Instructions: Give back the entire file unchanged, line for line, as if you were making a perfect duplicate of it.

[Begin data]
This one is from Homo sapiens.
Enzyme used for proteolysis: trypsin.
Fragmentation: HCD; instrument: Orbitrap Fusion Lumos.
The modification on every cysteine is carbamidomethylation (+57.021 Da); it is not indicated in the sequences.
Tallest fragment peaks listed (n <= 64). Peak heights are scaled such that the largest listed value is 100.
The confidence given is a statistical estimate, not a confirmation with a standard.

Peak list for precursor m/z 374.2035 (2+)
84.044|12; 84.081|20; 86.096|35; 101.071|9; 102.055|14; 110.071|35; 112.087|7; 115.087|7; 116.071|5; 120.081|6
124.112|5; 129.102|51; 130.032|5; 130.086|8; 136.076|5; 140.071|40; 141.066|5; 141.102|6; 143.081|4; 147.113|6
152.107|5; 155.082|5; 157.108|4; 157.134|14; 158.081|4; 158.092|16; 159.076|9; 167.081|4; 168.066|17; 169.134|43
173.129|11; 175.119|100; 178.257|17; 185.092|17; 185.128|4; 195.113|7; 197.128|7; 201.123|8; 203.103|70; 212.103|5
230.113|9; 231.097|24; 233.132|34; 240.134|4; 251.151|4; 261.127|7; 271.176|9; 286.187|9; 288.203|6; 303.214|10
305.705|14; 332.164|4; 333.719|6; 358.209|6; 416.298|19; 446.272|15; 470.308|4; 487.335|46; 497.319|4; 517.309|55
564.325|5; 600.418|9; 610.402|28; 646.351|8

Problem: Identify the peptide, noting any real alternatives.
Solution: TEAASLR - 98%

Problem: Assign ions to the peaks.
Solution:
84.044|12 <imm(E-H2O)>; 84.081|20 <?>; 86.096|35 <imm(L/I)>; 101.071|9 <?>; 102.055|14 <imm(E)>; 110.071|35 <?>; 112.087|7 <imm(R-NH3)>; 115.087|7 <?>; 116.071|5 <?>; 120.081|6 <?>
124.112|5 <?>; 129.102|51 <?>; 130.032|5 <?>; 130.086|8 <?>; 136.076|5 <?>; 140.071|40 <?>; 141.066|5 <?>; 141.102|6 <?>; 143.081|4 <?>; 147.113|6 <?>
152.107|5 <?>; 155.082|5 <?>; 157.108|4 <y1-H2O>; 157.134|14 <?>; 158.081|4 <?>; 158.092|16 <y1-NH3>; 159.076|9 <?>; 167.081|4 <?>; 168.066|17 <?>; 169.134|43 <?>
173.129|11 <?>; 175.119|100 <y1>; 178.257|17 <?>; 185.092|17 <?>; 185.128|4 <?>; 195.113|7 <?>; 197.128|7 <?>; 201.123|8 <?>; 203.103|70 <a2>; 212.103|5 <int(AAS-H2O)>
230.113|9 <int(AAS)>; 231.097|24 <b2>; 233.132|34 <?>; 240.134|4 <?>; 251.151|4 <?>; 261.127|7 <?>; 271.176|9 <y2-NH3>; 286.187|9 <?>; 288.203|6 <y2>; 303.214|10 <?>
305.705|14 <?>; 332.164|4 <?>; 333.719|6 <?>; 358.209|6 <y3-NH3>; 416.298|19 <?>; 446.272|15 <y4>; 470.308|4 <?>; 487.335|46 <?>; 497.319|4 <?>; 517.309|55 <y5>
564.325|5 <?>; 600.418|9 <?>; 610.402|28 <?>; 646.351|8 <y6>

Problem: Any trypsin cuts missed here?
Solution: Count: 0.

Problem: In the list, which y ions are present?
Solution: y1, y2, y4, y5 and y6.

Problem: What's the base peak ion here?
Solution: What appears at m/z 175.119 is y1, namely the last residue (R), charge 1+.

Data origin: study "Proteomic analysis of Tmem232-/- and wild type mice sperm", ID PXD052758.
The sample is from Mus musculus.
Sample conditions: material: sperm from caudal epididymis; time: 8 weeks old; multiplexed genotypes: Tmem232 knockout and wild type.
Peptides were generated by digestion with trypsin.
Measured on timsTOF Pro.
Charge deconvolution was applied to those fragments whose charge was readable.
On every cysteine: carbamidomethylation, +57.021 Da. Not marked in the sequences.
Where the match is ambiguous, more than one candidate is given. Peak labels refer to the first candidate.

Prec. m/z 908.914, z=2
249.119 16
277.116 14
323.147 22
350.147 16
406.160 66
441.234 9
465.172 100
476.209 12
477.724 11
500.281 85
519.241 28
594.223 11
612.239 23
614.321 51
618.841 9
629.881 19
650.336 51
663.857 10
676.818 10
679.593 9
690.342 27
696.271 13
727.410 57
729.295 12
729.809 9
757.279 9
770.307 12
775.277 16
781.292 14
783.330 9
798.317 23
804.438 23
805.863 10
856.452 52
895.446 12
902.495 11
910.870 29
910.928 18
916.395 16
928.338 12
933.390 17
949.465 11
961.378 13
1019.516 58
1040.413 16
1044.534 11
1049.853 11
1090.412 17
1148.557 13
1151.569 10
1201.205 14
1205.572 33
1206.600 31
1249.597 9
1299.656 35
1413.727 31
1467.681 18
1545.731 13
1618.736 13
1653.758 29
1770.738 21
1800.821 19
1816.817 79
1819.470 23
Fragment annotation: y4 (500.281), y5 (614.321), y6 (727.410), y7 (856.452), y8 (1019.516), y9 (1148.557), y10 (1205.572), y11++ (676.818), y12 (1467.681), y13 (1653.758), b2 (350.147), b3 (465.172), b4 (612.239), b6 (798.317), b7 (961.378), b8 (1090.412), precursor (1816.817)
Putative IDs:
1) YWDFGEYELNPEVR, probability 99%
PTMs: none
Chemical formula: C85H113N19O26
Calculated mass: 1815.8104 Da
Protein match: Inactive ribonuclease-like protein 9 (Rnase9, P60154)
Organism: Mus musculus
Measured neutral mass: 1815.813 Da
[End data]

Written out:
This one is from Homo sapiens.
Enzyme used for proteolysis: trypsin.
Fragmentation: HCD; instrument: Orbitrap Fusion Lumos.
The modification on every cysteine is carbamidomethylation (+57.021 Da); it is not indicated in the sequences.
Tallest fragment peaks listed (n <= 64). Peak heights are scaled such that the largest listed value is 100.
The confidence given is a statistical estimate, not a confirmation with a standard.

Peak list for precursor m/z 374.2035 (2+)
84.044|12; 84.081|20; 86.096|35; 101.071|9; 102.055|14; 110.071|35; 112.087|7; 115.087|7; 116.071|5; 120.081|6
124.112|5; 129.102|51; 130.032|5; 130.086|8; 136.076|5; 140.071|40; 141.066|5; 141.102|6; 143.081|4; 147.113|6
152.107|5; 155.082|5; 157.108|4; 157.134|14; 158.081|4; 158.092|16; 159.076|9; 167.081|4; 168.066|17; 169.134|43
173.129|11; 175.119|100; 178.257|17; 185.092|17; 185.128|4; 195.113|7; 197.128|7; 201.123|8; 203.103|70; 212.103|5
230.113|9; 231.097|24; 233.132|34; 240.134|4; 251.151|4; 261.127|7; 271.176|9; 286.187|9; 288.203|6; 303.214|10
305.705|14; 332.164|4; 333.719|6; 358.209|6; 416.298|19; 446.272|15; 470.308|4; 487.335|46; 497.319|4; 517.309|55
564.325|5; 600.418|9; 610.402|28; 646.351|8

Problem: Identify the peptide, noting any real alternatives.
Solution: TEAASLR - 98%

Problem: Assign ions to the peaks.
Solution:
84.044|12 <imm(E-H2O)>; 84.081|20 <?>; 86.096|35 <imm(L/I)>; 101.071|9 <?>; 102.055|14 <imm(E)>; 110.071|35 <?>; 112.087|7 <imm(R-NH3)>; 115.087|7 <?>; 116.071|5 <?>; 120.081|6 <?>
124.112|5 <?>; 129.102|51 <?>; 130.032|5 <?>; 130.086|8 <?>; 136.076|5 <?>; 140.071|40 <?>; 141.066|5 <?>; 141.102|6 <?>; 143.081|4 <?>; 147.113|6 <?>
152.107|5 <?>; 155.082|5 <?>; 157.108|4 <y1-H2O>; 157.134|14 <?>; 158.081|4 <?>; 158.092|16 <y1-NH3>; 159.076|9 <?>; 167.081|4 <?>; 168.066|17 <?>; 169.134|43 <?>
173.129|11 <?>; 175.119|100 <y1>; 178.257|17 <?>; 185.092|17 <?>; 185.128|4 <?>; 195.113|7 <?>; 197.128|7 <?>; 201.123|8 <?>; 203.103|70 <a2>; 212.103|5 <int(AAS-H2O)>
230.113|9 <int(AAS)>; 231.097|24 <b2>; 233.132|34 <?>; 240.134|4 <?>; 251.151|4 <?>; 261.127|7 <?>; 271.176|9 <y2-NH3>; 286.187|9 <?>; 288.203|6 <y2>; 303.214|10 <?>
305.705|14 <?>; 332.164|4 <?>; 333.719|6 <?>; 358.209|6 <y3-NH3>; 416.298|19 <?>; 446.272|15 <y4>; 470.308|4 <?>; 487.335|46 <?>; 497.319|4 <?>; 517.309|55 <y5>
564.325|5 <?>; 600.418|9 <?>; 610.402|28 <?>; 646.351|8 <y6>

Problem: Any trypsin cuts missed here?
Solution: Count: 0.

Problem: In the list, which y ions are present?
Solution: y1, y2, y4, y5 and y6.

Problem: What's the base peak ion here?
Solution: What appears at m/z 175.119 is y1, namely the last residue (R), charge 1+.

Data origin: study "Proteomic analysis of Tmem232-/- and wild type mice sperm", ID PXD052758.
The sample is from Mus musculus.
Sample conditions: material: sperm from caudal epididymis; time: 8 weeks old; multiplexed genotypes: Tmem232 knockout and wild type.
Peptides were generated by digestion with trypsin.
Measured on timsTOF Pro.
Charge deconvolution was applied to those fragments whose charge was readable.
On every cysteine: carbamidomethylation, +57.021 Da. Not marked in the sequences.
Where the match is ambiguous, more than one candidate is given. Peak labels refer to the first candidate.

Prec. m/z 908.914, z=2
249.119 16
277.116 14
323.147 22
350.147 16
406.160 66
441.234 9
465.172 100
476.209 12
477.724 11
500.281 85
519.241 28
594.223 11
612.239 23
614.321 51
618.841 9
629.881 19
650.336 51
663.857 10
676.818 10
679.593 9
690.342 27
696.271 13
727.410 57
729.295 12
729.809 9
757.279 9
770.307 12
775.277 16
781.292 14
783.330 9
798.317 23
804.438 23
805.863 10
856.452 52
895.446 12
902.495 11
910.870 29
910.928 18
916.395 16
928.338 12
933.390 17
949.465 11
961.378 13
1019.516 58
1040.413 16
1044.534 11
1049.853 11
1090.412 17
1148.557 13
1151.569 10
1201.205 14
1205.572 33
1206.600 31
1249.597 9
1299.656 35
1413.727 31
1467.681 18
1545.731 13
1618.736 13
1653.758 29
1770.738 21
1800.821 19
1816.817 79
1819.470 23
Fragment annotation: y4 (500.281), y5 (614.321), y6 (727.410), y7 (856.452), y8 (1019.516), y9 (1148.557), y10 (1205.572), y11++ (676.818), y12 (1467.681), y13 (1653.758), b2 (350.147), b3 (465.172), b4 (612.239), b6 (798.317), b7 (961.378), b8 (1090.412), precursor (1816.817)
Putative IDs:
1) YWDFGEYELNPEVR, probability 99%
PTMs: none
Chemical formula: C85H113N19O26
Calculated mass: 1815.8104 Da
Protein match: Inactive ribonuclease-like protein 9 (Rnase9, P60154)
Organism: Mus musculus
Measured neutral mass: 1815.813 Da